The culmination of Aston Martin's long-running line of 'DB' six-cylinder sports saloons, and thus considered by many to be the last 'real' Aston, the DB6 was introduced in 1965, updating the DB5. Although recognisably related to the Touring-styled DB4 of 1958, the DB6 abandoned the Superleggera body structure of its predecessors in favour of a conventional steel fabrication while retaining the aluminium outer panels. Increased rear-seat space was the prime DB6 objective so the wheelbase was now 4" longer than before, resulting in an extensive restyle with more-raked windscreen, raised roofline and reshaped rear quarter windows. Opening front quarter lights made a reappearance but the major change was at the rear where a Kamm-style tail with spoiler improved the aerodynamics, greatly enhancing stability at high speeds. These many dimensional changes were integrated most successfully, the DB6's overall length increasing by only 2". Indeed, but for the distinctive Kamm tail one might easily mistake it for a DB5.
'The tail lip halves the aerodynamic lift around maximum speed and brings in its train greater headroom and more luggage space,' revealed Motor magazine, concluding that the DB6 was one of the finest sports cars it had tested. 'The DB6 with its longer wheelbase and better headroom makes an Aston Martin available to the far wider four-seater market, and the design is in every way superior to the previous model. A purist might have though that the longer wheelbase would affect the near-perfect balance of the DB5, but if anything the DB6 is better.'
The Tadek Marek-designed six-cylinder engine had been enlarged to 3,995cc for the preceding DB5 and remained unchanged. Power output on triple SU carburettors was 282bhp, rising to 325bhp in Vantage specification. Borg-Warner automatic transmission was offered alongside the standard ZF five-speed gearbox, and for the first time there was optional power-assisted steering. Motor clearly appreciated the power and poise of their test Vantage: 'In an effortless way that few other cars can match, the DB6 makes an overall speed limit of 70mph look quite ridiculous. At its maximum speed of more than twice this, it is reassuringly stable, probably more so than many cars struggling to maintain their 70mph convoy speed. If you need to stop from high speed the brakes are outstandingly powerful, a point which really needs remembering if there is a less well endowed vehicle behind; and the handling in both wet and dry conditions is superior to all but a couple of the production two-seater sportscars we have tested.'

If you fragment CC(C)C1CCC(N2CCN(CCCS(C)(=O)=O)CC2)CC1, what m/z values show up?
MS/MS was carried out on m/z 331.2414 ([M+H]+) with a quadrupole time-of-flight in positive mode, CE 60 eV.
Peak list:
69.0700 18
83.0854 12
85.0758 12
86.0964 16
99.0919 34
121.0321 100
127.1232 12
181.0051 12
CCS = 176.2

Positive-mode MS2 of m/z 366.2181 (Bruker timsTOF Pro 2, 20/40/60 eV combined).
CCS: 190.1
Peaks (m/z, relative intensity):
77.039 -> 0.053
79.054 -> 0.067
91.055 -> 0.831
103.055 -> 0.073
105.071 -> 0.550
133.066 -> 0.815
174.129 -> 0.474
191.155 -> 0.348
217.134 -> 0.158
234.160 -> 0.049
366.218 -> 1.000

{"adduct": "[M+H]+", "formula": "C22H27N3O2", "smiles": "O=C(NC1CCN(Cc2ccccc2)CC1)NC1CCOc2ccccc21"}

It is an irony that, having brought the original DB4 concept to perfection in the form of the DB6, Aston Martin chose to change direction with the larger DBS and successor V8-engined models. Today the accomplished DB6, despite being the most evolved and practical of the original DB family is also, somewhat paradoxically, the most affordable.
Chassis number '2909/R' was sold new in February 1967 via Lex Garages (H R Owen) and first owned by a Mr R Rashbrooke of Rashbrooke Chemicals, Shaftesbury Avenue, London W1. Its accompanying copy build sheet records that the car was delivered fitted with an alternator, while chrome wheels, a heated rear screen, 3 ear hub caps, power operated aerial, the Vantage engine and a 3.73:1 limited slip differential are listed as non-standard equipment. Mr Rashbrooke kept the Aston for only six months, the warranty passing to one James Slidders Buntin in August 1967.
'2909/R' was extensively restored between 1996 and 1998 by B Hodson Cars of Twyford, Leicestershire including repainting and major rebuilds of the front end, engine and gearbox with the assistance of R S Williams, who converted the engine to 'unleaded' specification at the same time. All new parts were supplied by Aston Engineering.
Previously owned by one Peter Keeling of Leicester, who had acquired it in August 1994, the Aston was purchased by the present owner in July 1998 and has seen little use since, being carefully stored while benefiting from ongoing maintenance and improvement. In 1999 a new flywheel and Borg & Beck clutch were fitted by Aston Engineering together with new propeller shaft, starter motor and battery. A Harvey Bailey Engineering handling kit was installed in 2001 by Aston Engineering, new radius arms, rubber bushes, Koni front dampers, brake hoses, etc being fitted at the same time. New chromed wire wheels and correct Avon Turbospeed tyres were fitted earlier this year. Receipts are available for most of the above work. Finished in Olive Green with original natural tan leather interior, 'VDF 44' is described as in generally excellent condition and offered with aforementioned receipts, current MoT/tax and Swansea V5 document.